Sunday, May 3, 2009

Trails Day at Moreau Lake State Park

If you take a hike in Moreau Lake State Park, you can thank these folks for making trails safer and easier to follow.

Sunny and cool, a little breezy:  a perfect day for working hard in the woods.  The gang in the photo above (plus another group off in another part of the park) spent Saturday morning lopping twigs, sawing branches, raking pathways, and clearing fallen logs from the trails in Moreau Lake State Park.  This particular group (I helped, too) cleared a new trail that looped down toward a small bay of the lake.  The new trail passed by the Black Tupelo tree I fell through the ice trying to visit this spring, and I was able to point it out to a park naturalist, who said he would put some screening around the trunk to protect it from hungry beavers. (Almost all of the others of this species that grow in the park have been destroyed by beavers.)

We worked up a little sweat, spilled a little blood, got a few blisters, picked up a tick or two, but all in all we had a great time working together.  And eating together after, when Friends of Moreau Lake, a group of volunteers committed to park improvements,  provided a wienie roast for all who pitched in to make the trails safer and easier to travel this summer.  Folks from Adirondack Mountain Club and an area mountain bike club participated, too, along with park staff and friends of the park.

I, of course, had my camera along, hoping to spy some wildflowers.  Not many blooming in this particular woods, but we found some awesome critters:  the biggest grub I have ever seen, a big fat millipede with rosy legs, and a brilliantly colored Six-spotted Tiger Beetle that would not sit still for the picture-taking.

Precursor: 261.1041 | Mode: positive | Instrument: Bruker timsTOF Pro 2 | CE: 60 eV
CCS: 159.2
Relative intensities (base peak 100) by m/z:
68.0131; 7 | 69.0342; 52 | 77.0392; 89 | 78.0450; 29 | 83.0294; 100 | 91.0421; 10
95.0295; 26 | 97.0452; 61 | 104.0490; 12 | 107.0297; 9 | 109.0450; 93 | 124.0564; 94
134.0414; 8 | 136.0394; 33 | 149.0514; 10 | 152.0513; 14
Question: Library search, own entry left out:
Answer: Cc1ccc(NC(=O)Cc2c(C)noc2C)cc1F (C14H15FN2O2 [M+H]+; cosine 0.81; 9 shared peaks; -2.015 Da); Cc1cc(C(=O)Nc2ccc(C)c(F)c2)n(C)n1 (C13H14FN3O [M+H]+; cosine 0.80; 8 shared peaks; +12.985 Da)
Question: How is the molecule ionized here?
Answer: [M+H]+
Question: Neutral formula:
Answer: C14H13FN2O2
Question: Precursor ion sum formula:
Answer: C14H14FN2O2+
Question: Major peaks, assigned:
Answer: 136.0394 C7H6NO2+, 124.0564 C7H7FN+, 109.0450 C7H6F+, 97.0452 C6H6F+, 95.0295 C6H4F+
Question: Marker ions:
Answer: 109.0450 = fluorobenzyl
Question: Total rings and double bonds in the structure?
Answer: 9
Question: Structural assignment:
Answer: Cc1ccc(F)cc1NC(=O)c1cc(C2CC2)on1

What monster-sized bug is this grub the larva of?  Anybody know?

This millipede (?) comes in designer colors.  Click on the photo to see all those rosy legs.

The camera cannot do justice to the brilliance of this Six-spotted Tiger Beetle (who kept running out of focus).


Ellen Rathbone said...

OH, what wonderful finds!!!

Millipedes get either overlooked or misjudged by most folks. We had soem giant ones at the zoo - great education animals. I found a large one one along the upper trail at Machu Picchu nine years ago - had to share with with other hikers - they were not impressed.

Jacqueline Donnelly said...

The world would be better off if more people learned to love bugs -- especially the kind that don't do any harm to us. Like millipedes. This one was BIG, just about filling the palm of the hand holding it. (Doesn't that polka-dotted garden glove provide a nice foil for the bug?) I tried to get a photo of it walking, showing the rhythmic waves of its "thousand" beautifully colored legs. But it moved too fast on all those legs!

Ellen Rathbone said...

Jackie - may I use your millipede photo in an Adirondack Alamanack post? I'll give you full credit.

Jacqueline Donnelly said...

Yes, Nature Girl, you certainly may use the millipede photo in your Adirondack Almanack post.

To my other readers: be sure to check out Nature Girl's new commentary about nature on the blog starting May 6.

Kathie Hodge said...

Your big millipede is Narceus americanus. Last week my son and I pulled one out of a hole in our garage drain, where it was either stuck halfway in, or maybe just too slow in trying to escape from us... They don't bite but do excrete some kind of toxic juice from pores along their sides.